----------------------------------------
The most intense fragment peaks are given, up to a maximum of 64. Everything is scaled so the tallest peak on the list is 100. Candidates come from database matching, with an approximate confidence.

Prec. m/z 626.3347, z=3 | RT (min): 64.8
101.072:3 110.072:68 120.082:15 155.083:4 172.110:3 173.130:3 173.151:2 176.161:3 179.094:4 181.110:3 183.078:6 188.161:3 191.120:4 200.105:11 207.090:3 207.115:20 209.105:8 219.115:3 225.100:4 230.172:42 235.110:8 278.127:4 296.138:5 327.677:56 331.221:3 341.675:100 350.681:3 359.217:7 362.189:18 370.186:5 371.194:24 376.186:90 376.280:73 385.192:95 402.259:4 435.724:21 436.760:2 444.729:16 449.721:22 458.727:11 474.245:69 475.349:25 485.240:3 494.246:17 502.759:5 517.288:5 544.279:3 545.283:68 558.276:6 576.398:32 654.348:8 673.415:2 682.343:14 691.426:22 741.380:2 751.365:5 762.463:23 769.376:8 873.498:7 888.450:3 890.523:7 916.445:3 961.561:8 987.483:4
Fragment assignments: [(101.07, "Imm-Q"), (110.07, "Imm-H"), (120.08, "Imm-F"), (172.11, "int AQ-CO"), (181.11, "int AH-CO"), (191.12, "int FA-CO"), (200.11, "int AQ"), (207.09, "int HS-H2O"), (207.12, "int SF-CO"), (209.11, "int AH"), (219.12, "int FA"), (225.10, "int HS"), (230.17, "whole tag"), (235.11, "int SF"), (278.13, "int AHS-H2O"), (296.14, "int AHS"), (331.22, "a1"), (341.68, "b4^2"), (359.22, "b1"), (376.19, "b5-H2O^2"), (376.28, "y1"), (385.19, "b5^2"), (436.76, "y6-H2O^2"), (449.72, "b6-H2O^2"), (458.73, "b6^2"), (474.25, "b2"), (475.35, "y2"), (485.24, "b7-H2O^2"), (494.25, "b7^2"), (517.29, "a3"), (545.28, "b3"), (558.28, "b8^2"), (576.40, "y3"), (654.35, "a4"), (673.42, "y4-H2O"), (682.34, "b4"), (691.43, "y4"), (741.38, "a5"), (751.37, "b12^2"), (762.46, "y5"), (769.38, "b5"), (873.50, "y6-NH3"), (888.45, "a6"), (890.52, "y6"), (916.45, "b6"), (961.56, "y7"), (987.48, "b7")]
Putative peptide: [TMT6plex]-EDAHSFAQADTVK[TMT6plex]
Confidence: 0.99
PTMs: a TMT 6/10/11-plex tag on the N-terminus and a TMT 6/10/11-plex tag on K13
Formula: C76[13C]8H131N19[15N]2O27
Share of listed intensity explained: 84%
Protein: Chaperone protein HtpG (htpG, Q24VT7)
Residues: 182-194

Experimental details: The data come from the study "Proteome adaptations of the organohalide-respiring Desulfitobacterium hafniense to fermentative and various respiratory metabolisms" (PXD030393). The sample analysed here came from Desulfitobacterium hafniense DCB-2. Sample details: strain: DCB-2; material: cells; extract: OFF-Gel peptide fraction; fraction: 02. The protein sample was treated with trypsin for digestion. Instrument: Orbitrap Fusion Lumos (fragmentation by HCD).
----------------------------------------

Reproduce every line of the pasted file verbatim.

The most intense fragment peaks are given, up to a maximum of 64. Everything is scaled so the tallest peak on the list is 100. Candidates come from database matching, with an approximate confidence.

Prec. m/z 626.3347, z=3 | RT (min): 64.8
101.072:3 110.072:68 120.082:15 155.083:4 172.110:3 173.130:3 173.151:2 176.161:3 179.094:4 181.110:3 183.078:6 188.161:3 191.120:4 200.105:11 207.090:3 207.115:20 209.105:8 219.115:3 225.100:4 230.172:42 235.110:8 278.127:4 296.138:5 327.677:56 331.221:3 341.675:100 350.681:3 359.217:7 362.189:18 370.186:5 371.194:24 376.186:90 376.280:73 385.192:95 402.259:4 435.724:21 436.760:2 444.729:16 449.721:22 458.727:11 474.245:69 475.349:25 485.240:3 494.246:17 502.759:5 517.288:5 544.279:3 545.283:68 558.276:6 576.398:32 654.348:8 673.415:2 682.343:14 691.426:22 741.380:2 751.365:5 762.463:23 769.376:8 873.498:7 888.450:3 890.523:7 916.445:3 961.561:8 987.483:4
Fragment assignments: [(101.07, "Imm-Q"), (110.07, "Imm-H"), (120.08, "Imm-F"), (172.11, "int AQ-CO"), (181.11, "int AH-CO"), (191.12, "int FA-CO"), (200.11, "int AQ"), (207.09, "int HS-H2O"), (207.12, "int SF-CO"), (209.11, "int AH"), (219.12, "int FA"), (225.10, "int HS"), (230.17, "whole tag"), (235.11, "int SF"), (278.13, "int AHS-H2O"), (296.14, "int AHS"), (331.22, "a1"), (341.68, "b4^2"), (359.22, "b1"), (376.19, "b5-H2O^2"), (376.28, "y1"), (385.19, "b5^2"), (436.76, "y6-H2O^2"), (449.72, "b6-H2O^2"), (458.73, "b6^2"), (474.25, "b2"), (475.35, "y2"), (485.24, "b7-H2O^2"), (494.25, "b7^2"), (517.29, "a3"), (545.28, "b3"), (558.28, "b8^2"), (576.40, "y3"), (654.35, "a4"), (673.42, "y4-H2O"), (682.34, "b4"), (691.43, "y4"), (741.38, "a5"), (751.37, "b12^2"), (762.46, "y5"), (769.38, "b5"), (873.50, "y6-NH3"), (888.45, "a6"), (890.52, "y6"), (916.45, "b6"), (961.56, "y7"), (987.48, "b7")]
Putative peptide: [TMT6plex]-EDAHSFAQADTVK[TMT6plex]
Confidence: 0.99
PTMs: a TMT 6/10/11-plex tag on the N-terminus and a TMT 6/10/11-plex tag on K13
Formula: C76[13C]8H131N19[15N]2O27
Share of listed intensity explained: 84%
Protein: Chaperone protein HtpG (htpG, Q24VT7)
Residues: 182-194

Experimental details: The data come from the study "Proteome adaptations of the organohalide-respiring Desulfitobacterium hafniense to fermentative and various respiratory metabolisms" (PXD030393). The sample analysed here came from Desulfitobacterium hafniense DCB-2. Sample details: strain: DCB-2; material: cells; extract: OFF-Gel peptide fraction; fraction: 02. The protein sample was treated with trypsin for digestion. Instrument: Orbitrap Fusion Lumos (fragmentation by HCD).